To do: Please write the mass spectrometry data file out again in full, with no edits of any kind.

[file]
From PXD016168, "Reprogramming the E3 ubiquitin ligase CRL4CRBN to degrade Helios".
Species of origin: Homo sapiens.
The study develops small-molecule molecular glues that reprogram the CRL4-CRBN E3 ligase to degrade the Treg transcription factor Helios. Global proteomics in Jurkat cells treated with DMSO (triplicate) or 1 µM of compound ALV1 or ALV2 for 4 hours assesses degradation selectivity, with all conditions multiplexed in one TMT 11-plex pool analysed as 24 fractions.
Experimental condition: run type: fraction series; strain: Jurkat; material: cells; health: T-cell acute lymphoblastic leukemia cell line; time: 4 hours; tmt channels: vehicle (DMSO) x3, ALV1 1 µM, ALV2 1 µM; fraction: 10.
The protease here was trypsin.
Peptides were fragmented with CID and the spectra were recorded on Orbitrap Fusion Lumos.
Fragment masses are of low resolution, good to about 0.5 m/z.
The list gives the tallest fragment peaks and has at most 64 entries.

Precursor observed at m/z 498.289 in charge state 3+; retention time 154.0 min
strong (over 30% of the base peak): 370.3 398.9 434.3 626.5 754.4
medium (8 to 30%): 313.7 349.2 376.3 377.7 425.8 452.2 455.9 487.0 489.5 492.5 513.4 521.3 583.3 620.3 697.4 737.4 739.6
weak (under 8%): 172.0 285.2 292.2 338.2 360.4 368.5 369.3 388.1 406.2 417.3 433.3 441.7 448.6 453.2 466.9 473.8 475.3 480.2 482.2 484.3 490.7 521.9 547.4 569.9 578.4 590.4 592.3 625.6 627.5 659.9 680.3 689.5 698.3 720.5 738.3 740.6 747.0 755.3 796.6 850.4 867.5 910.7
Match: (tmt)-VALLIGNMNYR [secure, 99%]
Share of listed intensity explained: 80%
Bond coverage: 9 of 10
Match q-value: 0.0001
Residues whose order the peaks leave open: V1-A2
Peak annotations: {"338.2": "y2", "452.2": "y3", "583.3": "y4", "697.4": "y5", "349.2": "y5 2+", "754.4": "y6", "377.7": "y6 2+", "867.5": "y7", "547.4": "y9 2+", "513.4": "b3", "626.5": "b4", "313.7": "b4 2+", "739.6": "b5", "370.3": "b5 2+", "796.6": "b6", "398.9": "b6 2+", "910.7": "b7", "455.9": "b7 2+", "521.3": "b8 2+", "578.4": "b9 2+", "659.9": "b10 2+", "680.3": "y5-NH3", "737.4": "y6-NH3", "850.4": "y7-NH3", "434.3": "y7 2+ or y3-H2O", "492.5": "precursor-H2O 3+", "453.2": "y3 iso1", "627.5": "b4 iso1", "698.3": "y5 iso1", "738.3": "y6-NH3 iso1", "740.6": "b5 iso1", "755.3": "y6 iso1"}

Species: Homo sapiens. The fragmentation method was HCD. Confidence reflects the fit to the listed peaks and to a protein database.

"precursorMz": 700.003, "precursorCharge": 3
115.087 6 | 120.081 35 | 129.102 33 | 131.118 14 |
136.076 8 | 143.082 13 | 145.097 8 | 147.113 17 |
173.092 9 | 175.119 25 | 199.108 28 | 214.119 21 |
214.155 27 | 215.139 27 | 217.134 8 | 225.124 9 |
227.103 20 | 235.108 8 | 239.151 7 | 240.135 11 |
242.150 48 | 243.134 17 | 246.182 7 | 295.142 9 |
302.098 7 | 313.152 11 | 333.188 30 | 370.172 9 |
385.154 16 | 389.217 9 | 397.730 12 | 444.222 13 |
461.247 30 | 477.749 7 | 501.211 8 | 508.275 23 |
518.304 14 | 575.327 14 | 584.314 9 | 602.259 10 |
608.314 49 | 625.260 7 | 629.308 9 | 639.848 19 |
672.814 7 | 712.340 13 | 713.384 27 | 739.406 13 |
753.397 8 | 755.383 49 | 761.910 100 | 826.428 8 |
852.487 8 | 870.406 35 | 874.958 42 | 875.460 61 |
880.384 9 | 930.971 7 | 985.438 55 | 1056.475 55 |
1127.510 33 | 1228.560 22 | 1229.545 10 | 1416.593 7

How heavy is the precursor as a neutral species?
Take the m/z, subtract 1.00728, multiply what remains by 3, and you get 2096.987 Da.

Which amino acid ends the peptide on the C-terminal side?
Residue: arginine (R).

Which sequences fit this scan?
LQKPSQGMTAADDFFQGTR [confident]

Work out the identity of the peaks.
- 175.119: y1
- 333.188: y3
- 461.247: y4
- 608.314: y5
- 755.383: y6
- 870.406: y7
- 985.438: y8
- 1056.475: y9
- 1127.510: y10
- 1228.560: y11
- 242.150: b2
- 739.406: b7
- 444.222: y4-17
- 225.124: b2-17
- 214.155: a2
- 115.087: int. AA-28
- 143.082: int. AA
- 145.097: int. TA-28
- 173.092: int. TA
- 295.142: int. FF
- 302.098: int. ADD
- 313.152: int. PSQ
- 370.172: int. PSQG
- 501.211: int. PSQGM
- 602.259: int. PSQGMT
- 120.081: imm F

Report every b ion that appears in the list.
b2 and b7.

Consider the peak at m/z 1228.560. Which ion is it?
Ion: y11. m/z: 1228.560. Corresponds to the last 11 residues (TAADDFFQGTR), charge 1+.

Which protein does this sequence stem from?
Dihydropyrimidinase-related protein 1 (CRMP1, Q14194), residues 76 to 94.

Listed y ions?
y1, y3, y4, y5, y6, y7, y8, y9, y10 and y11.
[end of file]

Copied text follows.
From PXD016168, "Reprogramming the E3 ubiquitin ligase CRL4CRBN to degrade Helios".
Species of origin: Homo sapiens.
The study develops small-molecule molecular glues that reprogram the CRL4-CRBN E3 ligase to degrade the Treg transcription factor Helios. Global proteomics in Jurkat cells treated with DMSO (triplicate) or 1 µM of compound ALV1 or ALV2 for 4 hours assesses degradation selectivity, with all conditions multiplexed in one TMT 11-plex pool analysed as 24 fractions.
Experimental condition: run type: fraction series; strain: Jurkat; material: cells; health: T-cell acute lymphoblastic leukemia cell line; time: 4 hours; tmt channels: vehicle (DMSO) x3, ALV1 1 µM, ALV2 1 µM; fraction: 10.
The protease here was trypsin.
Peptides were fragmented with CID and the spectra were recorded on Orbitrap Fusion Lumos.
Fragment masses are of low resolution, good to about 0.5 m/z.
The list gives the tallest fragment peaks and has at most 64 entries.

Precursor observed at m/z 498.289 in charge state 3+; retention time 154.0 min
strong (over 30% of the base peak): 370.3 398.9 434.3 626.5 754.4
medium (8 to 30%): 313.7 349.2 376.3 377.7 425.8 452.2 455.9 487.0 489.5 492.5 513.4 521.3 583.3 620.3 697.4 737.4 739.6
weak (under 8%): 172.0 285.2 292.2 338.2 360.4 368.5 369.3 388.1 406.2 417.3 433.3 441.7 448.6 453.2 466.9 473.8 475.3 480.2 482.2 484.3 490.7 521.9 547.4 569.9 578.4 590.4 592.3 625.6 627.5 659.9 680.3 689.5 698.3 720.5 738.3 740.6 747.0 755.3 796.6 850.4 867.5 910.7
Match: (tmt)-VALLIGNMNYR [secure, 99%]
Share of listed intensity explained: 80%
Bond coverage: 9 of 10
Match q-value: 0.0001
Residues whose order the peaks leave open: V1-A2
Peak annotations: {"338.2": "y2", "452.2": "y3", "583.3": "y4", "697.4": "y5", "349.2": "y5 2+", "754.4": "y6", "377.7": "y6 2+", "867.5": "y7", "547.4": "y9 2+", "513.4": "b3", "626.5": "b4", "313.7": "b4 2+", "739.6": "b5", "370.3": "b5 2+", "796.6": "b6", "398.9": "b6 2+", "910.7": "b7", "455.9": "b7 2+", "521.3": "b8 2+", "578.4": "b9 2+", "659.9": "b10 2+", "680.3": "y5-NH3", "737.4": "y6-NH3", "850.4": "y7-NH3", "434.3": "y7 2+ or y3-H2O", "492.5": "precursor-H2O 3+", "453.2": "y3 iso1", "627.5": "b4 iso1", "698.3": "y5 iso1", "738.3": "y6-NH3 iso1", "740.6": "b5 iso1", "755.3": "y6 iso1"}

Species: Homo sapiens. The fragmentation method was HCD. Confidence reflects the fit to the listed peaks and to a protein database.

"precursorMz": 700.003, "precursorCharge": 3
115.087 6 | 120.081 35 | 129.102 33 | 131.118 14 |
136.076 8 | 143.082 13 | 145.097 8 | 147.113 17 |
173.092 9 | 175.119 25 | 199.108 28 | 214.119 21 |
214.155 27 | 215.139 27 | 217.134 8 | 225.124 9 |
227.103 20 | 235.108 8 | 239.151 7 | 240.135 11 |
242.150 48 | 243.134 17 | 246.182 7 | 295.142 9 |
302.098 7 | 313.152 11 | 333.188 30 | 370.172 9 |
385.154 16 | 389.217 9 | 397.730 12 | 444.222 13 |
461.247 30 | 477.749 7 | 501.211 8 | 508.275 23 |
518.304 14 | 575.327 14 | 584.314 9 | 602.259 10 |
608.314 49 | 625.260 7 | 629.308 9 | 639.848 19 |
672.814 7 | 712.340 13 | 713.384 27 | 739.406 13 |
753.397 8 | 755.383 49 | 761.910 100 | 826.428 8 |
852.487 8 | 870.406 35 | 874.958 42 | 875.460 61 |
880.384 9 | 930.971 7 | 985.438 55 | 1056.475 55 |
1127.510 33 | 1228.560 22 | 1229.545 10 | 1416.593 7

How heavy is the precursor as a neutral species?
Take the m/z, subtract 1.00728, multiply what remains by 3, and you get 2096.987 Da.

Which amino acid ends the peptide on the C-terminal side?
Residue: arginine (R).

Which sequences fit this scan?
LQKPSQGMTAADDFFQGTR [confident]

Work out the identity of the peaks.
- 175.119: y1
- 333.188: y3
- 461.247: y4
- 608.314: y5
- 755.383: y6
- 870.406: y7
- 985.438: y8
- 1056.475: y9
- 1127.510: y10
- 1228.560: y11
- 242.150: b2
- 739.406: b7
- 444.222: y4-17
- 225.124: b2-17
- 214.155: a2
- 115.087: int. AA-28
- 143.082: int. AA
- 145.097: int. TA-28
- 173.092: int. TA
- 295.142: int. FF
- 302.098: int. ADD
- 313.152: int. PSQ
- 370.172: int. PSQG
- 501.211: int. PSQGM
- 602.259: int. PSQGMT
- 120.081: imm F

Report every b ion that appears in the list.
b2 and b7.

Consider the peak at m/z 1228.560. Which ion is it?
Ion: y11. m/z: 1228.560. Corresponds to the last 11 residues (TAADDFFQGTR), charge 1+.

Which protein does this sequence stem from?
Dihydropyrimidinase-related protein 1 (CRMP1, Q14194), residues 76 to 94.

Listed y ions?
y1, y3, y4, y5, y6, y7, y8, y9, y10 and y11.